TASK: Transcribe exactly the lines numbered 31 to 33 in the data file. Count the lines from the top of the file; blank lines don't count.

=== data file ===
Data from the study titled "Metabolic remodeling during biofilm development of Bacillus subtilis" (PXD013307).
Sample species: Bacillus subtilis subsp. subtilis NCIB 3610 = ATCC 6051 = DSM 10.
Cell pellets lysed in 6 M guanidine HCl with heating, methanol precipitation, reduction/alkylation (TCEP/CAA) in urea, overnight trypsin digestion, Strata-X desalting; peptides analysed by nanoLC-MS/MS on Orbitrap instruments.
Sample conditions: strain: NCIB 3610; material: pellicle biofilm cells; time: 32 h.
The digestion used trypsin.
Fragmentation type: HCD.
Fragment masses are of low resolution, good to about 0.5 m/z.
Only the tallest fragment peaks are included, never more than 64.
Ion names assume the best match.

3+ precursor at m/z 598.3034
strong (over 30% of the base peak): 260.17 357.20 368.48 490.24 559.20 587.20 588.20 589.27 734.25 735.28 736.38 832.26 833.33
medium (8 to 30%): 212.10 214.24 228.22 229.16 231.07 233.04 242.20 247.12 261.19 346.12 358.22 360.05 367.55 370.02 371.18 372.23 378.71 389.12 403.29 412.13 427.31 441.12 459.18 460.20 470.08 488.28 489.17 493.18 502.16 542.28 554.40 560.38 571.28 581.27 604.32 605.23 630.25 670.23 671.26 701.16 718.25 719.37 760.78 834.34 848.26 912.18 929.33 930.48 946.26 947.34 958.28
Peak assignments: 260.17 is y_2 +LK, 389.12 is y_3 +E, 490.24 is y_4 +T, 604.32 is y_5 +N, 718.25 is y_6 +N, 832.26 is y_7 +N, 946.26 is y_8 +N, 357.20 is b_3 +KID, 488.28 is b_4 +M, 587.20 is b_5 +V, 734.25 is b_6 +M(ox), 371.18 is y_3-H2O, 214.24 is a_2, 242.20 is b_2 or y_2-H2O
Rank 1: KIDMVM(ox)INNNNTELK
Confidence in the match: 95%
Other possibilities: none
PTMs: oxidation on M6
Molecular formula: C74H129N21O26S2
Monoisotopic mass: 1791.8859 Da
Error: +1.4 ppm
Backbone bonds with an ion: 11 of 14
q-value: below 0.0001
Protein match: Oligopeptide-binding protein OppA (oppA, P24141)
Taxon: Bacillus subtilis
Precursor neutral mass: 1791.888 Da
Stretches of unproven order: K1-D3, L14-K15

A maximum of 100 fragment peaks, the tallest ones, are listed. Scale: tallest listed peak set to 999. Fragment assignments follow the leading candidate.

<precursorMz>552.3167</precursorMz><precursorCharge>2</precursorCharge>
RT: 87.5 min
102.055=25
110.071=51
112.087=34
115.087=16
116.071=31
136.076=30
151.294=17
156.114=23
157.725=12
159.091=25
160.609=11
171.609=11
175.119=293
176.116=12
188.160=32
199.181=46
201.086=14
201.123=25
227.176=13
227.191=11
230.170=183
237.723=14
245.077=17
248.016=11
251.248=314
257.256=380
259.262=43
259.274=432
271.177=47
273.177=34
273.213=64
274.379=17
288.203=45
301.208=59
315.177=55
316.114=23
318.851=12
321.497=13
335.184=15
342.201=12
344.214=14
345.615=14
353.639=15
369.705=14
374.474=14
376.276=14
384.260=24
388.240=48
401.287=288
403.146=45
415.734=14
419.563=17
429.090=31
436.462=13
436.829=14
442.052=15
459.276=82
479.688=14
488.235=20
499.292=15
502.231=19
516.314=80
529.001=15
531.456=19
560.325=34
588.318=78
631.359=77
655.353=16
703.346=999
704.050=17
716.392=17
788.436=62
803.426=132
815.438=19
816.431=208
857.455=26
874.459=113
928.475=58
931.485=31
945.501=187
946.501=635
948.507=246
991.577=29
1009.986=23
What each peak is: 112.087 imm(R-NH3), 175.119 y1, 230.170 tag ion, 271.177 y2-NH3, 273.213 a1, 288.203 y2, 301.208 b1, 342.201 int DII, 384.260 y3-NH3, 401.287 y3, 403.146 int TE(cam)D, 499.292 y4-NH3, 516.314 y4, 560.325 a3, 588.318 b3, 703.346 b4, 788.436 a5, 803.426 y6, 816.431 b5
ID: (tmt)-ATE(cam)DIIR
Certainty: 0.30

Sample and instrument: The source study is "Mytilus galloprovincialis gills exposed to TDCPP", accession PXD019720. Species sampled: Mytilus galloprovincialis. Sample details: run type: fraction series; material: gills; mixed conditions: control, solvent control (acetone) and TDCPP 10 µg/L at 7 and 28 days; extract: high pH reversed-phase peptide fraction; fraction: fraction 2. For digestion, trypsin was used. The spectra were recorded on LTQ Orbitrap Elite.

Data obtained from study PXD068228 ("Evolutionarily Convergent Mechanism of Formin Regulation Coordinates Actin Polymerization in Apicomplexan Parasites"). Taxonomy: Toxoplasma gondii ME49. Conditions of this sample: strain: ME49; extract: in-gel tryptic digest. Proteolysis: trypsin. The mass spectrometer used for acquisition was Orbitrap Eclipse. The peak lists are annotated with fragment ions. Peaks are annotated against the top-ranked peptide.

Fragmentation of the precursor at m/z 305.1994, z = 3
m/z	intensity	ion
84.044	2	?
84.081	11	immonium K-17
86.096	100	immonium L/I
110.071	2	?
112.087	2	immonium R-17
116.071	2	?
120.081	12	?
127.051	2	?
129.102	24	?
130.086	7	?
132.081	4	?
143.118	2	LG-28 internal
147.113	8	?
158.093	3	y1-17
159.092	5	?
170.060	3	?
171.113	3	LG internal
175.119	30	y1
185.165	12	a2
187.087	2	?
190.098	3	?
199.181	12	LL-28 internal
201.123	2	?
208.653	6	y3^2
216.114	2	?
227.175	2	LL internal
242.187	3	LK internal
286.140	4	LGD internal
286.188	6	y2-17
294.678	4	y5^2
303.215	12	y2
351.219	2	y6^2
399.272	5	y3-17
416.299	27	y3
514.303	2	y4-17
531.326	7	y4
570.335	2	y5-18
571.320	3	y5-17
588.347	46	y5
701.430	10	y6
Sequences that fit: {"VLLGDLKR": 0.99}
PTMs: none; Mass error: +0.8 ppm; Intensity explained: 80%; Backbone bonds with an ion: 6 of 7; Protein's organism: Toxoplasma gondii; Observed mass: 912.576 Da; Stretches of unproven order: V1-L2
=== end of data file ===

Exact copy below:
110.071=51
112.087=34
115.087=16